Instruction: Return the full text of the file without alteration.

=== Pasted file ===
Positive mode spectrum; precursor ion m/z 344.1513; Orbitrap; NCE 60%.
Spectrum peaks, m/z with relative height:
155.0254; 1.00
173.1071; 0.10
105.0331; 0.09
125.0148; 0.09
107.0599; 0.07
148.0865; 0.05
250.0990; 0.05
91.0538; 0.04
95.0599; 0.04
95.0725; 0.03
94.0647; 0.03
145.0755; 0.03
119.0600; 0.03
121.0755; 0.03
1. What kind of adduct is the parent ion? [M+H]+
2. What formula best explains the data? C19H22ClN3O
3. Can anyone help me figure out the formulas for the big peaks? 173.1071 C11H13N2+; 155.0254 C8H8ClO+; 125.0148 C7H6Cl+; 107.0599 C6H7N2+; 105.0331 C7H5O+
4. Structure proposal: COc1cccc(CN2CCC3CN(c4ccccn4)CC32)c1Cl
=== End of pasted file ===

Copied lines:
Positive mode spectrum; precursor ion m/z 344.1513; Orbitrap; NCE 60%.
Spectrum peaks, m/z with relative height:
155.0254; 1.00
173.1071; 0.10
105.0331; 0.09
125.0148; 0.09
107.0599; 0.07
148.0865; 0.05
250.0990; 0.05
91.0538; 0.04
95.0599; 0.04
95.0725; 0.03
94.0647; 0.03
145.0755; 0.03
119.0600; 0.03
121.0755; 0.03
1. What kind of adduct is the parent ion? [M+H]+
2. What formula best explains the data? C19H22ClN3O
3. Can anyone help me figure out the formulas for the big peaks? 173.1071 C11H13N2+; 155.0254 C8H8ClO+; 125.0148 C7H6Cl+; 107.0599 C6H7N2+; 105.0331 C7H5O+
4. Structure proposal: COc1cccc(CN2CCC3CN(c4ccccn4)CC32)c1Cl